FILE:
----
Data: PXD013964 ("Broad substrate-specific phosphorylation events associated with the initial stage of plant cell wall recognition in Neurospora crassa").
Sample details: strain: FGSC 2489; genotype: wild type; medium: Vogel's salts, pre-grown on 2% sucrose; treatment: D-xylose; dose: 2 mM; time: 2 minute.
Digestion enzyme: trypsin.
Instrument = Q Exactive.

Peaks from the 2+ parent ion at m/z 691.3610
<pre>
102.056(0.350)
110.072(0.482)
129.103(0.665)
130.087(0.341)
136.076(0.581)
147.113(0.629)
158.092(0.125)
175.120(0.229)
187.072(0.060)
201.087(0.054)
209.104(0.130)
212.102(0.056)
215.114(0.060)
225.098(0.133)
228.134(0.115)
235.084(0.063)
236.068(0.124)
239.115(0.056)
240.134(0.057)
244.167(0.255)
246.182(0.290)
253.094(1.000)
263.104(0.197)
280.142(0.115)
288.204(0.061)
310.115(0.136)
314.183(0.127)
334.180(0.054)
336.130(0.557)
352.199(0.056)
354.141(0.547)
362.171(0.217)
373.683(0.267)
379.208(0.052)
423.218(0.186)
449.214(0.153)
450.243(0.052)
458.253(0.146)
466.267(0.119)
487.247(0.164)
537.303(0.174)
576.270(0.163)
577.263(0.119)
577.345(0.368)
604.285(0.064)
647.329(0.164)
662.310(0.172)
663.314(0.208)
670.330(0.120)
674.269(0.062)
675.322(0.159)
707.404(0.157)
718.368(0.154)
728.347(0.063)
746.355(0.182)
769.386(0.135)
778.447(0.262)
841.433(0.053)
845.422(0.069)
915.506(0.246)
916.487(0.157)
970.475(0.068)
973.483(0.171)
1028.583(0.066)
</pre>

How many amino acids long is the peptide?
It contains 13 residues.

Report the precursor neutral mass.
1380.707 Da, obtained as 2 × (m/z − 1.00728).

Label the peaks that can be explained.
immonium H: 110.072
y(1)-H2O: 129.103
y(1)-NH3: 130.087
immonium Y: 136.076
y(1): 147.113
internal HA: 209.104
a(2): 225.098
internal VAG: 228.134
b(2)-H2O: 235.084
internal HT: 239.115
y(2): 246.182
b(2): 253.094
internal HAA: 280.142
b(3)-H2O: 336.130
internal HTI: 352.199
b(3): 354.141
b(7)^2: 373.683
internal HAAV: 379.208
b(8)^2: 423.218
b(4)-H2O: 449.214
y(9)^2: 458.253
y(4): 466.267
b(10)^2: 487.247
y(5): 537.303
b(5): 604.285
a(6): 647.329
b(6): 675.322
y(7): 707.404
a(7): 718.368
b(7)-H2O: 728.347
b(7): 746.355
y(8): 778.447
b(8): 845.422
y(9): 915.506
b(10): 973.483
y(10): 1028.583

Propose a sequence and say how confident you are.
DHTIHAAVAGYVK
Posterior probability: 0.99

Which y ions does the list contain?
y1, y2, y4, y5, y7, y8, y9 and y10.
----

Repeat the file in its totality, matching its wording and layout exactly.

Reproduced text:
Data: PXD013964 ("Broad substrate-specific phosphorylation events associated with the initial stage of plant cell wall recognition in Neurospora crassa").
Sample details: strain: FGSC 2489; genotype: wild type; medium: Vogel's salts, pre-grown on 2% sucrose; treatment: D-xylose; dose: 2 mM; time: 2 minute.
Digestion enzyme: trypsin.
Instrument = Q Exactive.

Peaks from the 2+ parent ion at m/z 691.3610
<pre>
102.056(0.350)
110.072(0.482)
129.103(0.665)
130.087(0.341)
136.076(0.581)
147.113(0.629)
158.092(0.125)
175.120(0.229)
187.072(0.060)
201.087(0.054)
209.104(0.130)
212.102(0.056)
215.114(0.060)
225.098(0.133)
228.134(0.115)
235.084(0.063)
236.068(0.124)
239.115(0.056)
240.134(0.057)
244.167(0.255)
246.182(0.290)
253.094(1.000)
263.104(0.197)
280.142(0.115)
288.204(0.061)
310.115(0.136)
314.183(0.127)
334.180(0.054)
336.130(0.557)
352.199(0.056)
354.141(0.547)
362.171(0.217)
373.683(0.267)
379.208(0.052)
423.218(0.186)
449.214(0.153)
450.243(0.052)
458.253(0.146)
466.267(0.119)
487.247(0.164)
537.303(0.174)
576.270(0.163)
577.263(0.119)
577.345(0.368)
604.285(0.064)
647.329(0.164)
662.310(0.172)
663.314(0.208)
670.330(0.120)
674.269(0.062)
675.322(0.159)
707.404(0.157)
718.368(0.154)
728.347(0.063)
746.355(0.182)
769.386(0.135)
778.447(0.262)
841.433(0.053)
845.422(0.069)
915.506(0.246)
916.487(0.157)
970.475(0.068)
973.483(0.171)
1028.583(0.066)
</pre>

How many amino acids long is the peptide?
It contains 13 residues.

Report the precursor neutral mass.
1380.707 Da, obtained as 2 × (m/z − 1.00728).

Label the peaks that can be explained.
immonium H: 110.072
y(1)-H2O: 129.103
y(1)-NH3: 130.087
immonium Y: 136.076
y(1): 147.113
internal HA: 209.104
a(2): 225.098
internal VAG: 228.134
b(2)-H2O: 235.084
internal HT: 239.115
y(2): 246.182
b(2): 253.094
internal HAA: 280.142
b(3)-H2O: 336.130
internal HTI: 352.199
b(3): 354.141
b(7)^2: 373.683
internal HAAV: 379.208
b(8)^2: 423.218
b(4)-H2O: 449.214
y(9)^2: 458.253
y(4): 466.267
b(10)^2: 487.247
y(5): 537.303
b(5): 604.285
a(6): 647.329
b(6): 675.322
y(7): 707.404
a(7): 718.368
b(7)-H2O: 728.347
b(7): 746.355
y(8): 778.447
b(8): 845.422
y(9): 915.506
b(10): 973.483
y(10): 1028.583

Propose a sequence and say how confident you are.
DHTIHAAVAGYVK
Posterior probability: 0.99

Which y ions does the list contain?
y1, y2, y4, y5, y7, y8, y9 and y10.